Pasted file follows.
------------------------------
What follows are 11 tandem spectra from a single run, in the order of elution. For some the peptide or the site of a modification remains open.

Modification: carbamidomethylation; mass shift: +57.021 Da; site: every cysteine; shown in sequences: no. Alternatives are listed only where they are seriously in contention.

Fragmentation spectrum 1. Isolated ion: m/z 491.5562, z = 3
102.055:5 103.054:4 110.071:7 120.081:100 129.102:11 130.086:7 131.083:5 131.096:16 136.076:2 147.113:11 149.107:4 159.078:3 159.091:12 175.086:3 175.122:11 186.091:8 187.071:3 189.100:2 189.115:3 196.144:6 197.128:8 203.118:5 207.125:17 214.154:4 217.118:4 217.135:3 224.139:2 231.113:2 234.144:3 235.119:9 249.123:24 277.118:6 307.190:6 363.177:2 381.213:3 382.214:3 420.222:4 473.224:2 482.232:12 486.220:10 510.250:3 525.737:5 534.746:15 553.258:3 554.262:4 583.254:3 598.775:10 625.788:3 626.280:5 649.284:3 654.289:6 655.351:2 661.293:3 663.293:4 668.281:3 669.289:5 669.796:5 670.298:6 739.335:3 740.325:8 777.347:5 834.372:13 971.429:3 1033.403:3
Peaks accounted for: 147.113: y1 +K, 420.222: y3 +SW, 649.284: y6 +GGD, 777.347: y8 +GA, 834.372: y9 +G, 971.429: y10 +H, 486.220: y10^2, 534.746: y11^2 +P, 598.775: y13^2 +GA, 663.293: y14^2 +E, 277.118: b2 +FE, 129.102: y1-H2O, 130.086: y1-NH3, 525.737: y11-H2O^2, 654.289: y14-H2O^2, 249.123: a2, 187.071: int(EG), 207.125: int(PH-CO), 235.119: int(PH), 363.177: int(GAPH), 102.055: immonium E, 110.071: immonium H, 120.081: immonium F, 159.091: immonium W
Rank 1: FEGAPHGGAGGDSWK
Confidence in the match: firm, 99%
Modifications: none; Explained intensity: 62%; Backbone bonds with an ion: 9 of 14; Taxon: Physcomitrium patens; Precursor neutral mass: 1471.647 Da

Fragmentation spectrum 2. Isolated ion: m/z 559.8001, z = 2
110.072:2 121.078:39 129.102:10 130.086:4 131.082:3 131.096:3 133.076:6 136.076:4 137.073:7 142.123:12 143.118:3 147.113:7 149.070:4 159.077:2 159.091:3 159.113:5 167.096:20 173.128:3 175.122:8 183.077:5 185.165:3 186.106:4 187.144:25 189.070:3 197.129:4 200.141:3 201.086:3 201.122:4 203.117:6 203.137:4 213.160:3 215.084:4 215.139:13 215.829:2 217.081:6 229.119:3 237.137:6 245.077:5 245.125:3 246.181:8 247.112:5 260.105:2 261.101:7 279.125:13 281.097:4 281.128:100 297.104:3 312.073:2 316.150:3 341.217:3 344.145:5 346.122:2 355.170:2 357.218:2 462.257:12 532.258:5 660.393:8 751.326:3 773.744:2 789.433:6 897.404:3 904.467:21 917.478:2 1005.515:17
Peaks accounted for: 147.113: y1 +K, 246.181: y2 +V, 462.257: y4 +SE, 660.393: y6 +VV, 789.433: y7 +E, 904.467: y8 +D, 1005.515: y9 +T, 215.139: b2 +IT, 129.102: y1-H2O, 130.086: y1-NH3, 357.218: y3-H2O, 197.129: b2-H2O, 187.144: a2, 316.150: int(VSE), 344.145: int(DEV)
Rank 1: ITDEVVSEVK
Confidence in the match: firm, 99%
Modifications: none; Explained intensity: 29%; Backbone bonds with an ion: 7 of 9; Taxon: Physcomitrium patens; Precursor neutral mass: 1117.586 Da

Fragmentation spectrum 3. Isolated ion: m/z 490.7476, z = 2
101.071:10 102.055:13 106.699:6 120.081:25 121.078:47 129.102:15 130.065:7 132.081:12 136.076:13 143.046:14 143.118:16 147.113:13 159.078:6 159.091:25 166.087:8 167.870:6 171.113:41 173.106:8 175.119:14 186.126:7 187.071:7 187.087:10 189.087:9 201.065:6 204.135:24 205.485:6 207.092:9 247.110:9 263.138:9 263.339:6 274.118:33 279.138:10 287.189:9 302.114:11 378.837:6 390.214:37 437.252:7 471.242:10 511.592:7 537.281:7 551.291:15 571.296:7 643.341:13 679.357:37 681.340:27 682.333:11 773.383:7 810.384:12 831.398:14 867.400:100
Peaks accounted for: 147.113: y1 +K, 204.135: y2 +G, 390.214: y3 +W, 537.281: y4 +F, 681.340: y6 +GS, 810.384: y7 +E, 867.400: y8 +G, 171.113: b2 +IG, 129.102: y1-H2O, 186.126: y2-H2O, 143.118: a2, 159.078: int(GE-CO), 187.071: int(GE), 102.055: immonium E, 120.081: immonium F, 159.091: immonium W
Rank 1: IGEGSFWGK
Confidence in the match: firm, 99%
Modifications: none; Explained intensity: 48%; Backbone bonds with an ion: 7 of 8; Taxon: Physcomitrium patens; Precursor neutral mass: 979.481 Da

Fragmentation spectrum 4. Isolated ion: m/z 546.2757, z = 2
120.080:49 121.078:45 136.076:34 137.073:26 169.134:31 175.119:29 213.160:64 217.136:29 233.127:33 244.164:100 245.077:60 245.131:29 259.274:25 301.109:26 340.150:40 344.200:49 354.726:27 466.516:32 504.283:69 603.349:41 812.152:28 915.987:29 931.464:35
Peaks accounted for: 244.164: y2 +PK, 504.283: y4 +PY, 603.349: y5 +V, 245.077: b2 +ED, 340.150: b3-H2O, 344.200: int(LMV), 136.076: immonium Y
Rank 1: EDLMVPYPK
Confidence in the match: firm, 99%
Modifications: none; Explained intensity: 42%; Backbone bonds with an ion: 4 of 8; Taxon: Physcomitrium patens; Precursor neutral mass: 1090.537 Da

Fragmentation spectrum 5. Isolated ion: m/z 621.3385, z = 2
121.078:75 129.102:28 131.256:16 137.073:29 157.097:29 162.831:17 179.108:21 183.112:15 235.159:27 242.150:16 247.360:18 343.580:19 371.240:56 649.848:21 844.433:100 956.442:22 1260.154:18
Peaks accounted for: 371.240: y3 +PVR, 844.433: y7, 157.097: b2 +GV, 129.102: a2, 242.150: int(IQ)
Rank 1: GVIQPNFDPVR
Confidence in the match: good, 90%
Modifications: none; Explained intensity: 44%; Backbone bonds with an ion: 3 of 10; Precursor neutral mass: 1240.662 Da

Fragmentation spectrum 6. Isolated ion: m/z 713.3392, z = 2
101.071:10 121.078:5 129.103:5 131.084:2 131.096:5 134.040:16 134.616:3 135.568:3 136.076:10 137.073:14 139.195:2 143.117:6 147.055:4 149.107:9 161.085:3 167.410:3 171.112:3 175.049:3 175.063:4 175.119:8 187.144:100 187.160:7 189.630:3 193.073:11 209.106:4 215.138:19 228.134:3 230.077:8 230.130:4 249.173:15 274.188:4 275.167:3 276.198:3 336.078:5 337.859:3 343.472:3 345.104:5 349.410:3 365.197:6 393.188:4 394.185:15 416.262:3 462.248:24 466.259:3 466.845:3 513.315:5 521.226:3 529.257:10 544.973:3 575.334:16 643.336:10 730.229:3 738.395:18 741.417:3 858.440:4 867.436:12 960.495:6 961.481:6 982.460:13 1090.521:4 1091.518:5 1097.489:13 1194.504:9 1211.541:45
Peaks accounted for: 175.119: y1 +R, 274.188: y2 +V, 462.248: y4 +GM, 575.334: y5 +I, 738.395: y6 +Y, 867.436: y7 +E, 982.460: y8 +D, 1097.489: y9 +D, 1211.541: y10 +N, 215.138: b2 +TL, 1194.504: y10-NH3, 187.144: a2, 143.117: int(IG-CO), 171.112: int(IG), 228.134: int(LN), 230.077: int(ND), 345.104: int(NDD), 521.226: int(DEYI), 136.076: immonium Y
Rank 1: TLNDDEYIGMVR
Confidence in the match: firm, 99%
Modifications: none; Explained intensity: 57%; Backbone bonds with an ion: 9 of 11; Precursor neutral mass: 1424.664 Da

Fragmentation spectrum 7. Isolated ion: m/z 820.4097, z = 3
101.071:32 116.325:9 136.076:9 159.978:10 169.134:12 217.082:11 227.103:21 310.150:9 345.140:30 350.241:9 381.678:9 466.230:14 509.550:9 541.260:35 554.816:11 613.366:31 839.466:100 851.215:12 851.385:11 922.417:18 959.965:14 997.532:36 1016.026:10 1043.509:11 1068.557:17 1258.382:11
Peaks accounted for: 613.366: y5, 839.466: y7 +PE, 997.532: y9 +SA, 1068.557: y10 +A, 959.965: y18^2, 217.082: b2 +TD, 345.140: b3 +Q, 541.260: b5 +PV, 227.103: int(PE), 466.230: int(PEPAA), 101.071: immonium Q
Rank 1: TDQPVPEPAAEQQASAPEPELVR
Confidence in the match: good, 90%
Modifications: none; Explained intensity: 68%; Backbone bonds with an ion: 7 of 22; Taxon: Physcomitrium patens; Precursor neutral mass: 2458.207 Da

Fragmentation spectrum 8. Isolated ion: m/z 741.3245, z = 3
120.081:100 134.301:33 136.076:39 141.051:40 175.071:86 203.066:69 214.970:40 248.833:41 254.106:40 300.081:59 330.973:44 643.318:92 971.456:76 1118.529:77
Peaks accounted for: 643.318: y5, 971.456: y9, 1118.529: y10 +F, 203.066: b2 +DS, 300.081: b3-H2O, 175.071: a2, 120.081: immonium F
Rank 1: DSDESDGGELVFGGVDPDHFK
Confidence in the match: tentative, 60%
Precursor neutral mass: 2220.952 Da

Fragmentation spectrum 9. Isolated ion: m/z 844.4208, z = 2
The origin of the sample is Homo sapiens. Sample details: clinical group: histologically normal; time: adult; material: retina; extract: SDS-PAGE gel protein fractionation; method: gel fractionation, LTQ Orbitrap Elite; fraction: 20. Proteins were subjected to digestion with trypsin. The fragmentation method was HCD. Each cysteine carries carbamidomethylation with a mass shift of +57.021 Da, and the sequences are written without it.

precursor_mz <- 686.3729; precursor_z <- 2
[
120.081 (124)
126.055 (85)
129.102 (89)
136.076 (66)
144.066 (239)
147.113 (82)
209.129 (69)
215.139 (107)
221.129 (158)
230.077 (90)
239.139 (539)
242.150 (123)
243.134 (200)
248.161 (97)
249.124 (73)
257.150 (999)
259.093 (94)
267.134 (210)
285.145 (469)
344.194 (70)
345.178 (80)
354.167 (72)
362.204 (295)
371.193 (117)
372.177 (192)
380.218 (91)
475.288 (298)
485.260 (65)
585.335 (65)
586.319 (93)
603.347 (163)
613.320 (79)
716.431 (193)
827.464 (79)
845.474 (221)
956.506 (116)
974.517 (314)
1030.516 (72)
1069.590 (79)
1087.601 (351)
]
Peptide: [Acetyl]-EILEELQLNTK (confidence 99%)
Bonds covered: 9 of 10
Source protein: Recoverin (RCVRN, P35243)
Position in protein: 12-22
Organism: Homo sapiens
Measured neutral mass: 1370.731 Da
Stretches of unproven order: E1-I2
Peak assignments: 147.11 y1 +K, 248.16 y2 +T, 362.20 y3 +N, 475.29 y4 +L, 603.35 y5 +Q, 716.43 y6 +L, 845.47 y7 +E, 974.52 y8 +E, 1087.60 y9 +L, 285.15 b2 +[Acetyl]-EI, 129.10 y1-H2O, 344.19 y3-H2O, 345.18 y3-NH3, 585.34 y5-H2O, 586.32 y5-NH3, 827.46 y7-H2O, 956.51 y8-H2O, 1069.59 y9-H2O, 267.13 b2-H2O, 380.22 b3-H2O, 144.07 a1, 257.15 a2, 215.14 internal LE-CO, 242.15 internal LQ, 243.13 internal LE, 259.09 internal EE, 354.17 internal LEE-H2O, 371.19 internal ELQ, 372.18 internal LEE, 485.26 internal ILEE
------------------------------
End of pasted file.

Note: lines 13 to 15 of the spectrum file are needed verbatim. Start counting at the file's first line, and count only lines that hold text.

Confidence in the match: firm, 99%
Modifications: none; Explained intensity: 29%; Backbone bonds with an ion: 7 of 9; Taxon: Physcomitrium patens; Precursor neutral mass: 1117.586 Da

Fragmentation spectrum 3. Isolated ion: m/z 490.7476, z = 2